Tuesday, September 23, 2003

Croupier crime and punishment

Is a topic I blogged on a few months ago; and lo and behold, it’s hit the news again.

This time, the story is much more of novelty news value only – the small amount stolen, the light penalty meted out, and most of all, the altruism of the offender.

Here, I need to fess up that I worked as a croupier a few years ago, at the same establishment Karl Metza used to work at. While thoughts of crime did occasionally cross my mind during my time there, they were mostly video-gamesque scenarios of my customers being machine-gunned down in situ.

Which may strike some of you (in fact all of you, other than those who have worked in a casino) as harsh – for reasons both of demonstrably psychopathic rage, and of the rage’s actual direction not being towards the personae of the big bad casino.

Don’t get me wrong – a croupier with homocidal fantasies is not someone who would give up his proverbial kidney, nor even the time of day, for his boss; he hates their stinking, underpaying, cynical industry also. But all that’s not in your face as a croupier – or at least not as in your face as the endless parade of assholes who expect your empathy hour-after-hour as their wallets are inexorably drained. And after all, scooping up the losing chips with one’s bare hands, and returning them to the neat rows of one’s tray, is the most tactile of all a croupier’s routines. Handling wads of cash, in contrast, is perfunctory and grubby – the notes are immediately dispatched into a hole below the playing surface, appropriately enough.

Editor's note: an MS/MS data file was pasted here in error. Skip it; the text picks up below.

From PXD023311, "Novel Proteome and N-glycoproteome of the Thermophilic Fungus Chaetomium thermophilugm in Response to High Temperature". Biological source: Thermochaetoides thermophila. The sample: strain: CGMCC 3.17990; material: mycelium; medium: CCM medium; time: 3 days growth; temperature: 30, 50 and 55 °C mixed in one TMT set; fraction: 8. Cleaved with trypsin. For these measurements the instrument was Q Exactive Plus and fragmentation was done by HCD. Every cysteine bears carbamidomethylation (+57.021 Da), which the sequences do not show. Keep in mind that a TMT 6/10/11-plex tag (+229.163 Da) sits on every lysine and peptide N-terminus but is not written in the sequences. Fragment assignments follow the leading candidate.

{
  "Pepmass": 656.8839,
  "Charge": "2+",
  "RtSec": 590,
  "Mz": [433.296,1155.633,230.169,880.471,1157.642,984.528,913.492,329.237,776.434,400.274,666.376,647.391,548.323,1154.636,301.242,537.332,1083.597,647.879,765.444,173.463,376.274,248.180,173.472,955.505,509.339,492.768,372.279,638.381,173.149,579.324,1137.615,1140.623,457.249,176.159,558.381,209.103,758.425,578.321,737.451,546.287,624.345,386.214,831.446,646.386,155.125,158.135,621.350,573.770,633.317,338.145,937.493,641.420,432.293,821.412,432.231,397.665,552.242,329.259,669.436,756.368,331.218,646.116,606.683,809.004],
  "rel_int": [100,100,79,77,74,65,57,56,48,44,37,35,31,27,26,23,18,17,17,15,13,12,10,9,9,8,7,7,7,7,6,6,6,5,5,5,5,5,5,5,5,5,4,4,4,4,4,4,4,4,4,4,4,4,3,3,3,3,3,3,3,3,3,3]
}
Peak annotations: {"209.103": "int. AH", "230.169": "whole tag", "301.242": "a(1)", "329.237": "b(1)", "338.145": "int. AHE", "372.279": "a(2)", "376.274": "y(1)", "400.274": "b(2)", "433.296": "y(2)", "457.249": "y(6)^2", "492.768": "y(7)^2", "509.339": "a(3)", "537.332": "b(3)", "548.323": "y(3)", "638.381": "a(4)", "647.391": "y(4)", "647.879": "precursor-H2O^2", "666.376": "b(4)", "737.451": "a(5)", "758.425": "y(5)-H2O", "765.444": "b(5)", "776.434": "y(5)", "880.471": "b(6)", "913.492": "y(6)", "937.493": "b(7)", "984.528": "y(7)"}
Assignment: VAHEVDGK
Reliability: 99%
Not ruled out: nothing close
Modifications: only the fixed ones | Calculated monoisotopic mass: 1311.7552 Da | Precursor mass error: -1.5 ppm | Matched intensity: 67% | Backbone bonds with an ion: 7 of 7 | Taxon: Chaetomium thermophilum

Having lasted five years as a croupier, Metza was clearly made of sterner stuff than me. Accordingly, when he “snapped”, it was quite anti-climactic, like the elastic breaking in a pair of already worn-out underpants: he "simply chose not to take people's money when they lost".

The final irony – an indignity for Metza, and also a kind of vindication for me – is that the whistle was blown not by management, security or his own guilt-wracked soul, but by a punting patron. Who looked a gift horse in the mouth, and then machine-gunned it down for the heck of it. Metza, of course, should have known the odds of ths happening – odds that were, as always, stacked in the House’s favour.

Next time you gamble in front of an impassive human witness, consider this – a croupier is bound to the laws of science and mammon alone. There is no such thing as luck – only the prolongation, time-and-motion-wise, of the losing experience. And losing is an art that all habitual gamblers do exceptionally well – which is why they will inevitably turn on any croupier Stockholm-syndrome-blind enough to want to stake his own hand in their game and art-form.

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